You! Do you think that our society has sympathy for animals – be it land or sea?

UK: I feel it’s getting better gradually, and social media platforms have given people a platform to voice their concerns, however, still I think many hunters are unethical. Illegal wildlife trade remains a challenge because there are still buyers of animal parts here.

You! What advice you can give to aspiring women who want to join this field?

UK: Believe in yourself. Nature has created women as strong, resilient being so why do we keep doubting ourselves? This field is the most rewarding profession, each day you feel you have done something good which is a great feeling.

You! What does a typical day look like for you?

UK: We are in an unusual situation these days, where my day begins with the online classes of my child. I have numerous virtual meetings and writing to do which is interspersed with cooking and cleaning - something Covid has taught me.

You! How do you keep balance between family life and work?

UK: It can be difficult at times but as you know that research shows that women are better at multitasking so I manage. I keep my family involved too, my husband and child accompany me on work trips, my kid goes with me to my field trips. WWF is a family and a very accommodating organisation. There is more acceptance now that family and work are both part of life and are not mutually exclusive.

You! How do you unwind?

UK: Late night walk with my dog, watch a movie.

You! Where would you like to see yourself in next 5 years?

UK: Once a panda, always a panda, I will always be doing something to help animals. That’s how I have always been.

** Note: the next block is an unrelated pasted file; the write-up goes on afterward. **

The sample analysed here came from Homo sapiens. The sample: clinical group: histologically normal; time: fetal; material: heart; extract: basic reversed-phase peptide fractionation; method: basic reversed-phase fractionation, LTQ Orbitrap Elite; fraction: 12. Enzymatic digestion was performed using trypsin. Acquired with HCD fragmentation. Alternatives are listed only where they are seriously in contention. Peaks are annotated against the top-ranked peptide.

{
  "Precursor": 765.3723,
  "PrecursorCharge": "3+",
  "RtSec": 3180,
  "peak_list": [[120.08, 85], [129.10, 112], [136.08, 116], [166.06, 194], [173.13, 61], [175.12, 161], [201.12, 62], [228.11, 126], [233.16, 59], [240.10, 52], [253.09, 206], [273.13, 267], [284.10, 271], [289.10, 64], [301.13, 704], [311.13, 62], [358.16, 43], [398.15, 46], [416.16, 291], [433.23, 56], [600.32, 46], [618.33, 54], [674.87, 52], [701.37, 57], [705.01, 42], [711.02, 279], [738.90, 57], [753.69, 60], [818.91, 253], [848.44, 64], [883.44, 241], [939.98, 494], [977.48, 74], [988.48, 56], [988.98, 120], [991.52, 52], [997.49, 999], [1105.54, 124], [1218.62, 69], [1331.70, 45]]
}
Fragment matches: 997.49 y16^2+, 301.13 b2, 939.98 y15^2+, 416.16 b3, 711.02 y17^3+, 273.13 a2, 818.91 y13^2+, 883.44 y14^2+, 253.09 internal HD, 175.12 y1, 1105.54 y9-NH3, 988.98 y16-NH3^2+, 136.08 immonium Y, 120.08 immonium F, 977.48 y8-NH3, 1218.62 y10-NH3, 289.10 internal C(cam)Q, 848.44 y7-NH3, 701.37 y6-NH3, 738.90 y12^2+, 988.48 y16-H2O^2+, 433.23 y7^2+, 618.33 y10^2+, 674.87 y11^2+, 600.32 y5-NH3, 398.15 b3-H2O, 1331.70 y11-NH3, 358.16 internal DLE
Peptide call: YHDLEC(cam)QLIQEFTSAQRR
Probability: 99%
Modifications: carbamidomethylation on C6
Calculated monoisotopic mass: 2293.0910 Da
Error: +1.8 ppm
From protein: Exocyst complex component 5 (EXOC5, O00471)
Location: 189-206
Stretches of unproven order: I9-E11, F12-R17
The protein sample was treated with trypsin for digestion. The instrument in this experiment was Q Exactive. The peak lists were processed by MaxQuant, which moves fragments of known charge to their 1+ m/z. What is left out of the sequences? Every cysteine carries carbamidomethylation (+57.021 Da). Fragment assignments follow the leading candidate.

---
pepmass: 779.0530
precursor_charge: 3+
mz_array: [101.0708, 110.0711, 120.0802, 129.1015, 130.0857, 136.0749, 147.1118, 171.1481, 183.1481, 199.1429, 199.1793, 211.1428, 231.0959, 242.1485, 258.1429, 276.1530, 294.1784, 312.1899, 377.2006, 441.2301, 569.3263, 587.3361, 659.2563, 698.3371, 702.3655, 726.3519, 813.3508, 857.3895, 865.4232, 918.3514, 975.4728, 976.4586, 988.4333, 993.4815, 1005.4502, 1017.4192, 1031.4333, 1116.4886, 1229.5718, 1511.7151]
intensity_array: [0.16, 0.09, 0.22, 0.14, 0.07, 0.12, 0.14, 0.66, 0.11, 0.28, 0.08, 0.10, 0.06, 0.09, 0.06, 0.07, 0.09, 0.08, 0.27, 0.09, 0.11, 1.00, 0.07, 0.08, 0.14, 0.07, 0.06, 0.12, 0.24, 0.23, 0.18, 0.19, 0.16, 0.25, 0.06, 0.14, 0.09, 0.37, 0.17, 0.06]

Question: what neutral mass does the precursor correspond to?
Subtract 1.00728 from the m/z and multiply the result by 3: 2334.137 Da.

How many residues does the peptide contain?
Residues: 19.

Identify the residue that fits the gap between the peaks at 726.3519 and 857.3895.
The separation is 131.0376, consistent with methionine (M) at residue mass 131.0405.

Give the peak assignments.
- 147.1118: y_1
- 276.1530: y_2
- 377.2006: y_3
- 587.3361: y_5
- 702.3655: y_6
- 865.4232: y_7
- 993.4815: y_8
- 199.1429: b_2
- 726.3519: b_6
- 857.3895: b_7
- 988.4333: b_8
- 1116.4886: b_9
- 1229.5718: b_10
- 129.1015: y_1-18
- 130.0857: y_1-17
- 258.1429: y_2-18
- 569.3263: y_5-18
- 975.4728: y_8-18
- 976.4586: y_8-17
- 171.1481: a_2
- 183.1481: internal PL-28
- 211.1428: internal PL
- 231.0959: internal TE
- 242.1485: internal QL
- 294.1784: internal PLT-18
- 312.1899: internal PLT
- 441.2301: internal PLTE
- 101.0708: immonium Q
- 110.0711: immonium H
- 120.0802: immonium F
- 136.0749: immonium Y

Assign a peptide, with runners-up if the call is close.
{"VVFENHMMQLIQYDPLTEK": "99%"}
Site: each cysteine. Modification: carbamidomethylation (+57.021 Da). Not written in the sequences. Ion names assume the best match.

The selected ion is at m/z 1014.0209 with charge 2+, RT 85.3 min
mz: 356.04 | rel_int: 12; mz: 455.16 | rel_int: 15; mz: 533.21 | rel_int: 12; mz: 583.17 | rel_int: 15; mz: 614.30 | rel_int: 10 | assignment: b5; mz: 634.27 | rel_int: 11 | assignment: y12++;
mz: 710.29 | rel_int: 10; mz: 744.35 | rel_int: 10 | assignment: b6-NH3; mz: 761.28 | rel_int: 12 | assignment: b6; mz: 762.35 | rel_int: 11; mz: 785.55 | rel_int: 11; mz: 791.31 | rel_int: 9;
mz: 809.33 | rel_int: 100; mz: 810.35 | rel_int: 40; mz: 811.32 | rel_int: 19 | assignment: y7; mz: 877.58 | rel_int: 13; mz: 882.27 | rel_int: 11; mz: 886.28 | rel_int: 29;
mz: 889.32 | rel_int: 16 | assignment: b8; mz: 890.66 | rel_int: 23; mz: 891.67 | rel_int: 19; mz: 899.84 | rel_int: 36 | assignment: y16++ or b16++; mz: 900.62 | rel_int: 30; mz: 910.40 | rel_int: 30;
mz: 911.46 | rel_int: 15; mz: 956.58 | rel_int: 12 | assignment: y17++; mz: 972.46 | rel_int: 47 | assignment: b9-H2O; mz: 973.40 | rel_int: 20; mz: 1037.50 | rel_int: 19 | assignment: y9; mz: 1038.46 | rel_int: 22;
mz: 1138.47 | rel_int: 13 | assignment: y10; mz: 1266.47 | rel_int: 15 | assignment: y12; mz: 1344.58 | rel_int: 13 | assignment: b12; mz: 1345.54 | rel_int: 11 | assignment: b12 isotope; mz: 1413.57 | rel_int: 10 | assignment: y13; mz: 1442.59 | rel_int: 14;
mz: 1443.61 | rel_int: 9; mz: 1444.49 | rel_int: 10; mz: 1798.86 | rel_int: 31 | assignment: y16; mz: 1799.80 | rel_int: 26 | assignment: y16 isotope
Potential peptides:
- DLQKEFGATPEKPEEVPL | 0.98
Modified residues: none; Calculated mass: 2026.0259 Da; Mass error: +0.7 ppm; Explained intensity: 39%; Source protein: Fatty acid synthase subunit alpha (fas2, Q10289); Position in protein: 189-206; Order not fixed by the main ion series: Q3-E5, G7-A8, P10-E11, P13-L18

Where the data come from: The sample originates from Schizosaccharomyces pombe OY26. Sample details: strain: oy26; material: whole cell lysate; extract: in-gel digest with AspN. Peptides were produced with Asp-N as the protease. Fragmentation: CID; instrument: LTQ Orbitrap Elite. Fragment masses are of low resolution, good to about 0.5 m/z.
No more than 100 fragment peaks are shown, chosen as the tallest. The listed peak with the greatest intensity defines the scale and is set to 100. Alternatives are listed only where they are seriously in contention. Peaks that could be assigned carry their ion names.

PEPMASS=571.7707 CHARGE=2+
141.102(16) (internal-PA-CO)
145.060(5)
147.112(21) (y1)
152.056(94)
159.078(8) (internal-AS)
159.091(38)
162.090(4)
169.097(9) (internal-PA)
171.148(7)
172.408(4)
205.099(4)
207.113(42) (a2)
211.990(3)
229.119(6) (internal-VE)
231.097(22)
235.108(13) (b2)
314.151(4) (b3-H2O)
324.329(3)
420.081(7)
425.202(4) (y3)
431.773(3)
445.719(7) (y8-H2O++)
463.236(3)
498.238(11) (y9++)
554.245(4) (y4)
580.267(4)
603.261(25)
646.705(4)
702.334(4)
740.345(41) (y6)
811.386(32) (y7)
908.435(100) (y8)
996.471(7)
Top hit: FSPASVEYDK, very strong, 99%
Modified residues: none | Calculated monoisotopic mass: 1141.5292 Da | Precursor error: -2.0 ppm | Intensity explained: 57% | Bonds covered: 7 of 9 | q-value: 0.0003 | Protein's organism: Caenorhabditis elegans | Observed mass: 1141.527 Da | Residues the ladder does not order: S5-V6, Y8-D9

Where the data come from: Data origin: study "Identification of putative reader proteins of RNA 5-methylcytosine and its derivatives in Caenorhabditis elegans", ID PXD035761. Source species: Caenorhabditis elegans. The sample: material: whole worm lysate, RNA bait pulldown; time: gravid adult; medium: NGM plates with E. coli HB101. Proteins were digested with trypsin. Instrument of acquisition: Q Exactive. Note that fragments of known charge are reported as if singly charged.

You! Anything important that you would like to share with our readers?

UK: Working with nature is a very gratifying and humbling experience and nature conservation equates to our own sustainability. I have experienced extraordinary encounters with wildlife which influenced me deeply to help wildlife and I always feel I need to do more. I once found a leopard in Nathaigali, fallen from a cliff into a ditch with countless gunshots on his legs and broken spine, we pulled it and tried to treat it but eventually had to take the tough decision of euthanising it.

Once during a postmortem of an Indus dolphin, I found only parasites in its stomach and no food remains, it had probably died of starvation in small pool it was stuck in. It makes you think how destruction of habitat is impacting wild animals, and these are usually animals that lose. There are numerous sad stories like these but we all need to be conservationists to change things. The choices we make today have long term consequences and we have very little time to save the planet from disasters.